New Lane / Eastern Road Cemetery
Trees in the cemetery include walnut, crab apple, elder, rowan, hawthorn and holly. Inside the Eastern Road boundary wall is a row of lime trees.
There are several examples of Irish yew which, unlike common yew, has a distinctive upright appearance.
All Irish yews originate from cuttings of a single tree in Florence Court, County Fermanagh. The tree is believed to be a mutation of the common yew and was found as a sapling on the slope of a nearby mountain by a local farmer in 1780.
There are two mature cherry trees near to the allotments.
Laurel berries and leaves are poisonous. The ability of laurel to poison was not appreciated until the early part of the 18th century and, even then, its power was disputed.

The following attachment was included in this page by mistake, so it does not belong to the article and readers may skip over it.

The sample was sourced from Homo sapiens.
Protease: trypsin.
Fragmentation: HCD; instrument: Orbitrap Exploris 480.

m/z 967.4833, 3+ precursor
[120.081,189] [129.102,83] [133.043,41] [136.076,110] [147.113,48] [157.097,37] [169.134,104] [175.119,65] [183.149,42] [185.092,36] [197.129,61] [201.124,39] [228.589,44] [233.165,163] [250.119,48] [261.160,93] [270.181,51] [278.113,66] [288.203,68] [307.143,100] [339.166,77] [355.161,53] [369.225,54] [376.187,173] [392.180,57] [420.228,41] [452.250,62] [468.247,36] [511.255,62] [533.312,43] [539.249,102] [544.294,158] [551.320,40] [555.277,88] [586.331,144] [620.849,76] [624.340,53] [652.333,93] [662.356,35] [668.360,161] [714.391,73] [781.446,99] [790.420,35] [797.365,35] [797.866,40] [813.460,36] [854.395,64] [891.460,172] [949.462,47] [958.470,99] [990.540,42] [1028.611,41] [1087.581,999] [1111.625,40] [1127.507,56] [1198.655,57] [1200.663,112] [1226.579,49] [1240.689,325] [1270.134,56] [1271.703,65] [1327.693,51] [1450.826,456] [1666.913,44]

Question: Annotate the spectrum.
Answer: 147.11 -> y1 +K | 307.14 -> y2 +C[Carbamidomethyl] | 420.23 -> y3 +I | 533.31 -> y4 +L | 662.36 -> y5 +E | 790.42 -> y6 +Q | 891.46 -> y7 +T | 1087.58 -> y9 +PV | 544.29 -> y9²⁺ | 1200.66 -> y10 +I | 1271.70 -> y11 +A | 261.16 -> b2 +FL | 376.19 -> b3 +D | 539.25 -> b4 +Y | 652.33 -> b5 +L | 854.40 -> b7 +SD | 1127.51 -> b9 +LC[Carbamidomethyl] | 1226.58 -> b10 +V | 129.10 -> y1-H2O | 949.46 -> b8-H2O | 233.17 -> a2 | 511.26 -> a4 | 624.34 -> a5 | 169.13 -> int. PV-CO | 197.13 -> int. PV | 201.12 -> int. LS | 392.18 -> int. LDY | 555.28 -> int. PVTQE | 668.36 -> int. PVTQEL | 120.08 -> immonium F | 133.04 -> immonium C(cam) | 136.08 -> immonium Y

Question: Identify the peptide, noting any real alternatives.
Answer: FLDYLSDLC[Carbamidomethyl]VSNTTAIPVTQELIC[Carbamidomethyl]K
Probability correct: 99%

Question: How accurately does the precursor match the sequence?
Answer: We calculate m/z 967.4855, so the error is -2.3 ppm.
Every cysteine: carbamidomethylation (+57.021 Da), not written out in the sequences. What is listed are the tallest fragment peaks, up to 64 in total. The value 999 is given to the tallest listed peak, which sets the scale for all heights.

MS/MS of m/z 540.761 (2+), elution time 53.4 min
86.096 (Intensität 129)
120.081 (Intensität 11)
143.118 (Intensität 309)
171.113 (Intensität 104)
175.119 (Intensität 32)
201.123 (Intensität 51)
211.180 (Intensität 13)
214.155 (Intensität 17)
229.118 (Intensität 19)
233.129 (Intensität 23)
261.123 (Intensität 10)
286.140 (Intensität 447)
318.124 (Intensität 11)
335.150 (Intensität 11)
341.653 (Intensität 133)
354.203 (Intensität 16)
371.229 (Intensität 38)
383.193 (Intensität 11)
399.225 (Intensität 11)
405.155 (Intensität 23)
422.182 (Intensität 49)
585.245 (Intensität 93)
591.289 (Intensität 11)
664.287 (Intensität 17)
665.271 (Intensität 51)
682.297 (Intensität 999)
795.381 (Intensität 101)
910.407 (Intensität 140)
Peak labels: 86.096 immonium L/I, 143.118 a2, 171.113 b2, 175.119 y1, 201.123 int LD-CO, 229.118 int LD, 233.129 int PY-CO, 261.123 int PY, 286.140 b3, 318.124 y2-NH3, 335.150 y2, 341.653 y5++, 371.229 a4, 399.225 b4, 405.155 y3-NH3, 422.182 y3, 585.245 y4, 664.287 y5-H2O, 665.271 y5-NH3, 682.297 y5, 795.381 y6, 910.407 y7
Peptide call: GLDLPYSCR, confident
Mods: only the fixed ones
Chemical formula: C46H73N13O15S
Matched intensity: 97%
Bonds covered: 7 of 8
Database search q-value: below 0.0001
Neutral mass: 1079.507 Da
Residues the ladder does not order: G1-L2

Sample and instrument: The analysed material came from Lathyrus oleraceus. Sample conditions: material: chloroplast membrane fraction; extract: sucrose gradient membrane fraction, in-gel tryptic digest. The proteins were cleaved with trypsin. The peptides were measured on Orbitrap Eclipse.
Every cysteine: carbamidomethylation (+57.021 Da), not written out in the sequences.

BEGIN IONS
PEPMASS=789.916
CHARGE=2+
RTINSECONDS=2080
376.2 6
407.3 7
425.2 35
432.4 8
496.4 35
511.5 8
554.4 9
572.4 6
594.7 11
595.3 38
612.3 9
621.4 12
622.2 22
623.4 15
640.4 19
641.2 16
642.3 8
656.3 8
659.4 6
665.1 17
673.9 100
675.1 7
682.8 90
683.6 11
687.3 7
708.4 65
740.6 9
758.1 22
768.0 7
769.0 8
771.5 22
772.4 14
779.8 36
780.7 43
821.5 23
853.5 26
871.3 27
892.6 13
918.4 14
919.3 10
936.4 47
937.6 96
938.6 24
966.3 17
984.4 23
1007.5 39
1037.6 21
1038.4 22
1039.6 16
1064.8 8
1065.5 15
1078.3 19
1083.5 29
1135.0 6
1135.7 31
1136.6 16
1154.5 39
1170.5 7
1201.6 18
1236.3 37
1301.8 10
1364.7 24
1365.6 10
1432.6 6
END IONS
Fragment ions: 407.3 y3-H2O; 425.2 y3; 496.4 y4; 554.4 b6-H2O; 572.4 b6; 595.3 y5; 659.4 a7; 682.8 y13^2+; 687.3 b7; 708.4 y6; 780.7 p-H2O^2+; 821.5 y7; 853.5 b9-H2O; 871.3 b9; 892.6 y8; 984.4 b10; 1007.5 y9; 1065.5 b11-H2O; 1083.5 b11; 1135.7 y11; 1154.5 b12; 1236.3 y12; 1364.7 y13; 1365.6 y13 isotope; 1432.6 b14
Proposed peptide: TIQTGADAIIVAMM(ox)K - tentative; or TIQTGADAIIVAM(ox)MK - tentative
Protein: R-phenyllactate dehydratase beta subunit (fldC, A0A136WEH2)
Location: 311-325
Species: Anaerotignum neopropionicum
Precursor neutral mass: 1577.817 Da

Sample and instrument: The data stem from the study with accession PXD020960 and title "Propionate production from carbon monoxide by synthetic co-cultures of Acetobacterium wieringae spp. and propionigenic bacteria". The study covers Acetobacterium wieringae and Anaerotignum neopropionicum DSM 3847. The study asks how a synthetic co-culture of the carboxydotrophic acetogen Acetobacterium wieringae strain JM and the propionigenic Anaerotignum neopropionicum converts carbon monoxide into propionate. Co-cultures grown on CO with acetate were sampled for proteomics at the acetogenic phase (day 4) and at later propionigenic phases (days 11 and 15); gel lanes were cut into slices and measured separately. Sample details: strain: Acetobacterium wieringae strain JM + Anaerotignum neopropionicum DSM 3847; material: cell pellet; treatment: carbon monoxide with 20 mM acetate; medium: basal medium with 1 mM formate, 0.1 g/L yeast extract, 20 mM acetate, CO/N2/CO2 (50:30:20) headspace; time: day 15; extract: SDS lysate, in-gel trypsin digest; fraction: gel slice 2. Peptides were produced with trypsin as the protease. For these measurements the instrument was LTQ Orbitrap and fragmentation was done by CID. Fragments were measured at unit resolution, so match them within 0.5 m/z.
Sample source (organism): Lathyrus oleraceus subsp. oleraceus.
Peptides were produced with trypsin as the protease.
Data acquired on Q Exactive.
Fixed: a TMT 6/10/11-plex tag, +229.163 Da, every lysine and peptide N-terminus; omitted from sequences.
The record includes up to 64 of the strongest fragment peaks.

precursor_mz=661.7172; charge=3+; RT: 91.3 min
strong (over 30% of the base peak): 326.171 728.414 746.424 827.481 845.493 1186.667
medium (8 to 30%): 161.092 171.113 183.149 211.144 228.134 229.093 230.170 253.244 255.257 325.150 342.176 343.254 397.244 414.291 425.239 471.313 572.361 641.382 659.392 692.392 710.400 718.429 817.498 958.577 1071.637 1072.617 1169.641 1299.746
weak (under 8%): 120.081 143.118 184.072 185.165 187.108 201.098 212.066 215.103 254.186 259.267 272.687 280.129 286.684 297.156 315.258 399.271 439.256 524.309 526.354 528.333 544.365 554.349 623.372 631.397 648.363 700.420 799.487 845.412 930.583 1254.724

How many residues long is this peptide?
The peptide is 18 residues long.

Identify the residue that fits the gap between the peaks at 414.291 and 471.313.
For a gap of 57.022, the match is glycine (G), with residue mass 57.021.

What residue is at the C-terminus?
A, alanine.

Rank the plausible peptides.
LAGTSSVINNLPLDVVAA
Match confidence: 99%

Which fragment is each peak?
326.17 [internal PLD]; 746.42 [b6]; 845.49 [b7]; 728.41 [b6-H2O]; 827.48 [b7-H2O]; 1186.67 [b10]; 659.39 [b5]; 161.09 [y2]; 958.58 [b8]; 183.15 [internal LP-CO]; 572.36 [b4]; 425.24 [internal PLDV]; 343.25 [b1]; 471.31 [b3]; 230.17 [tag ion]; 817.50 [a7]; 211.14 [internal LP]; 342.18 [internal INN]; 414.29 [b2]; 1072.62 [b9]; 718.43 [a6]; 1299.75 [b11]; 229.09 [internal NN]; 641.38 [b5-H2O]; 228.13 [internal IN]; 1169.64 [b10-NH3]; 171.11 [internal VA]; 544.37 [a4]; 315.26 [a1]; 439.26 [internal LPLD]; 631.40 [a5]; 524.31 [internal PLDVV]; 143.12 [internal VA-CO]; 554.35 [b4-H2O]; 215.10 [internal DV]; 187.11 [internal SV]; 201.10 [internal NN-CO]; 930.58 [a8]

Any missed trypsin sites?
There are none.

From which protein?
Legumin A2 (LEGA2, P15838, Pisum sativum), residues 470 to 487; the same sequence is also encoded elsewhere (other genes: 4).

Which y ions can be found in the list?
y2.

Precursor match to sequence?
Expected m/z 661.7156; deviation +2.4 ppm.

When leaves are chewed or damaged hydrogen cyanide (prussic acid) is released. Cyanide starves the central nervous system of oxygen causing death. See link for more information http://www.thepoisongarden.co.uk/atoz/prunus_laurocerasus.htm
Water distilled from laurel leaves has the smell of almonds and used to be a popular way of flavouring baking. Deaths occurred when the liquid was accidentally used or drunk without being diluted. It was also common to prepare a drink made up of one part laurel water to four parts brandy. Long-term use was believed to have caused deaths. See link for more information.
A large plum tree hangs over the main gate into Warblington Cemetery. When I visited in July it was laden with fruit that was sweet enough to be eaten straight from the tree.